jean-baudrillard.jpg
The late Jean Baudrillard

would have perhaps turned up his nose in admittance that this was all a farce, intended merely to maintain our delusions of the Hypperreal with the exact medium which creates and maintains so much of it, and thus perhaps furthering the conundrum.

In those four too short days, the artists and curators brought together to form Retinal Reverb endeavored to exhibit the extent of what artists across the country are attempting within the rather tricky medium of video. The space for the opening show could not have been more apropos. The hangeresque warehouse was like a giant's lung that allowed each piece to breathe and resound, existing as fully as needed. The curators at Dia (website) and Italian academics alike would have applauded, "Here! Here!" to the choice of such a space.

The breadth of the video work that Retinal Reverb addressed was expansive. Each of the artists used the medium of video as a most playful forum in which both the formal and conceptual exploration of ideas was examined. There was an apparent awareness of the created conversation each piece could possibly generate, yet I had to wonder if that awareness extended into the art historical knowledge of the medium and its unfortunate ability to be used too haphazardly. Within the medium of video, there is perhaps the expectation that it might not be examined as critically as other mediums, given its relatively short history and extreme prevalence within everyday western life. The bit of statement made by the collective, "The Experimental Team "Hope" Folk Art Ensemble Experiment", embodied this sentiment as they assume the viewers conclusions too brashly.

Callmeishmael.jpg
"Calle Me Ishmael" The Experimental Team "Hope" Folk Art Ensemble Experiment

Upon seeing the giant papier-mache monster with its title,"Call Me Ishmael" (which also happens to be the first line of Herman Melville's "Moby Dick"), emblazoned across a VHS tape in its claw, and then perhaps attempting to decipher the video of a video emanating from its head, one attempted to string together these bits of very specific, very loaded bits of formal clues. The bit of statement seems to convey that all of these formal clues lead to the rather dead end conclusion that the artists desire the viewer to think that television is some sort of void, a sort of figurative whale's belly that will swallow you whole. However, this seems a bit of a one-liner to me, but perhaps that is because I have never read "Moby Dick" nor seen "Point Break".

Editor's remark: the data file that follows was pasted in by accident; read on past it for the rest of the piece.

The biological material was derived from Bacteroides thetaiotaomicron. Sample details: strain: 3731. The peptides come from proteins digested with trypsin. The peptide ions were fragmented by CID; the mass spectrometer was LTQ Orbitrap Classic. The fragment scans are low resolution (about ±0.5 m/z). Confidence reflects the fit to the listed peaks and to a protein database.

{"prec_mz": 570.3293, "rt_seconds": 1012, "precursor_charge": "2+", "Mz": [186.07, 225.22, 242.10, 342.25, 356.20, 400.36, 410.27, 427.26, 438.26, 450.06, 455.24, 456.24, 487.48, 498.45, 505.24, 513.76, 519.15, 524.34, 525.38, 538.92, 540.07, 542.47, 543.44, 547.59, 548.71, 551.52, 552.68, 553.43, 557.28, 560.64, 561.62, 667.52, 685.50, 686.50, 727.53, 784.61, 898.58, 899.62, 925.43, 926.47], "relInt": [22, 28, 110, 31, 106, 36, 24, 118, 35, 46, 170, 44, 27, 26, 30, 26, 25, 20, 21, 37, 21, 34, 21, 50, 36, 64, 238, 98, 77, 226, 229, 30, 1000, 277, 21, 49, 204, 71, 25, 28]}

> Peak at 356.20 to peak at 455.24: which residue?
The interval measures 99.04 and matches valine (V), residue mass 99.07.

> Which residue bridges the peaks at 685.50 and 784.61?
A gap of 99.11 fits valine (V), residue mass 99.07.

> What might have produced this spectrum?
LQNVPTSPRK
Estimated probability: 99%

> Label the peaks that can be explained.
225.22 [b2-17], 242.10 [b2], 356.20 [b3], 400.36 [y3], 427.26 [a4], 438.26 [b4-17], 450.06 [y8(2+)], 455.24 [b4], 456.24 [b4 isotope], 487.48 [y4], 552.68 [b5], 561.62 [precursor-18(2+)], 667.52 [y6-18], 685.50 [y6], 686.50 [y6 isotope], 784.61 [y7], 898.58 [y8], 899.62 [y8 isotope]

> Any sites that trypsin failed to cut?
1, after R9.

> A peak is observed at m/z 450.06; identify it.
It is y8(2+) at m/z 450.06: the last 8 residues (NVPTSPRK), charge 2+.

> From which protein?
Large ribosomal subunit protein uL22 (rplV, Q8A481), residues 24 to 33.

Other pieces in the show seemed almost to talk to each other around and through each other within the space, once again confounding their dimensions. Dan Gilsdorf's "Rail"

Rail.jpg

"Rail" Dan Gilsdorf

dealt poetically with the notions of perception in real time, projected video time, and the speed of light. The projection of the moving train onto the wall demystified the image projected, destroying all myths of video as reality and thus the notions of the Hyperreal. At one point during the opening, I witnessed the artist momentarily adjusting the train on the track. He stepped in front of the project's tiny camera then, and his face was suddenly projected onto the wall, enormous compared to the size of the toy train. It seemed an accidental accent to the piece, a fortunate witnessing of the human aspect of the artist's very relevant concerns. Even the shadow created by train on the floor beneath the rail seemed to conjure the endless rotation of sun and earth, the only true forces by which our lives are guided, despite our constructed artifices.